Semiconductor IP News and Trends Blog
Who Will Manufacture ARM’s IP for Kontron?
Board manufacturer Kontron’s recent announcement of a shift from Intel to ARM low-power chip adds new questions about the potential future between the two processor giants.
A new twist has been added in the Intel-ARM battle for low power and ecosystem dominance. Kontron has recently announced a shift to ARM-based IP with an as yet unspecified System-on-Chip (SoC) manufacturer. This is a significant change for a printed circuit board vendor like Kontron who has been in lock-step with Intel for many years.
There are many aspects of this change that merit attention. Let’s start with the question of where the new – or perhaps existing – ARM SoC will be manufactured. A good first guest might be who has supplied chips to Kontron in the past? That would be Intel. Maybe it will still remain within Intel’s domain. There is already a “rumor” precedence for this line of thought, namely, that Intel might make ARM chips for Apple Macs. (see, “IP Adds New Twist to Intel-Apple-ARM Triangle )
Wouldn’t it be a convenient surprised if Intel really does manufacture ARM chips? What would that do to the development of Intel’s Atom – the once and future ARM-processor replacement? (At least, that’s what Intel hopes.) Manufacturing ARM IP would require Intel to enter the “foundry for hire” business in a bigger way than in the past. This is not a new business model for the semiconductor industry, as other IDMs like Samsung have offered foundry services for some time. Still, it would put Intel in direct competition with both pure-play fabs like TSMC and IDM-foundry vendors like Globalfoundries. (see, “IDMs to hurt pure-play foundries, says report” )
One potential benefit of an Intel “for hire” fab is that it might bring manufacturing back to the US. (see “New Semiconductor Fab Comes to Oregon” )
Let’s shift from the chip to the board level question to consider interface issues. Another angle of interest deals with board interconnections. In the past, I’ve covered on-chip integration issues between SoC IP cores. Since Kontron is a board manufacture, the interface issues shift from on-chip cores to connections between PCBs and peripherals. Not surprisingly, there are differences in interfaces between Intel and ARM chipsets.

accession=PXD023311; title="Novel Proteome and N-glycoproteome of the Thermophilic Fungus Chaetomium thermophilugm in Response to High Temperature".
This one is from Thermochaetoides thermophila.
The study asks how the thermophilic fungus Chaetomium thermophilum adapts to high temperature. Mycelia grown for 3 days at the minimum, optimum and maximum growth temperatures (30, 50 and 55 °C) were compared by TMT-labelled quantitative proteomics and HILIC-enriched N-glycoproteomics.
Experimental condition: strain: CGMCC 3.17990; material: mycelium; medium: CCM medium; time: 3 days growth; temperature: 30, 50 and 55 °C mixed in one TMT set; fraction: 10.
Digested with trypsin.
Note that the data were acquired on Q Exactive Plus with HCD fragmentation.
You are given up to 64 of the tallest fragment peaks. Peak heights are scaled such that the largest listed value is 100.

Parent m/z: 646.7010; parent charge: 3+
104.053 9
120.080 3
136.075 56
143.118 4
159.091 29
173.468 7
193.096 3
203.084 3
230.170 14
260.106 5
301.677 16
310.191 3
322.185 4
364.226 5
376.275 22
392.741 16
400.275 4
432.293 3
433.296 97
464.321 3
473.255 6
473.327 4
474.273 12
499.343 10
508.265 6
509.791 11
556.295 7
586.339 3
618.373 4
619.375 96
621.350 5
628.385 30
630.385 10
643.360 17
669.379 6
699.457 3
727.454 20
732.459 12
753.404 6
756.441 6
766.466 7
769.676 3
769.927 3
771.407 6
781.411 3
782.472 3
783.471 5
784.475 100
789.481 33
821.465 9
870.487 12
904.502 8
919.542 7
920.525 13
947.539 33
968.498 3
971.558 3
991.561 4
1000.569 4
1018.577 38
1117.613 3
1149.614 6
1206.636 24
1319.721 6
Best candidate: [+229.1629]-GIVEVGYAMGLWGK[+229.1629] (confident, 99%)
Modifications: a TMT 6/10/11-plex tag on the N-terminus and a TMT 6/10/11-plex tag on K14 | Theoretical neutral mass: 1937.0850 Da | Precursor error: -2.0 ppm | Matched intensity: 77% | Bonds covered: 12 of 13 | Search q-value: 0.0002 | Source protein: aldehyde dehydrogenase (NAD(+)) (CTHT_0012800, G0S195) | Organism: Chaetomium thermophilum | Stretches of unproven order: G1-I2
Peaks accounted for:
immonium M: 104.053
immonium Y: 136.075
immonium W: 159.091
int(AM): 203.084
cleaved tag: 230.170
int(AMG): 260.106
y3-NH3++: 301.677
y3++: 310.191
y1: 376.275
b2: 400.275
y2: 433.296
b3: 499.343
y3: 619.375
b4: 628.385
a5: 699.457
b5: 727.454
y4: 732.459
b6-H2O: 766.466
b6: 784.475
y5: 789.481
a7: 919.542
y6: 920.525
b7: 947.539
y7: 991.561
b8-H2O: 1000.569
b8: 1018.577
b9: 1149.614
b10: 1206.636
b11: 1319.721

The press release from Kontron hints at these differences in the acknowledgement that “a new line of Computer-on-Modules (COM)” will be needed for the ARM single and quad-core processors. Apparently, the ARM SoCs interfaces are different enough to warrant the design of a new routing system. A classic PC (Intel) chipset has a large number of PCI-Express lands and USB ports. In comparison, an ARM chipset provides multiple UART, I2C, and SDIO ports but fewer PICe and USB interfaces. Basically, ARM SoCs were traditionally designed for the mobile device and not the PC markets.
This interface difference is noteworthy because it suggests that a number of new interface IP types will be needed by whoever manufactures the new ARM SoC for Kontron. This means that the manufacturer might be a company familiar with both ARM and Intel processors – a company like Marvel. Remember, in 2006 Intel sold off the XScale – the successor to Intel’s StrongARM venture – to Marvel. Enough said.
Kontron’s move toward ARM IP from an undisclosed manufacturer may be simply a strategic, cover-your-bases move by the board company. Or it could support the notion that the business relati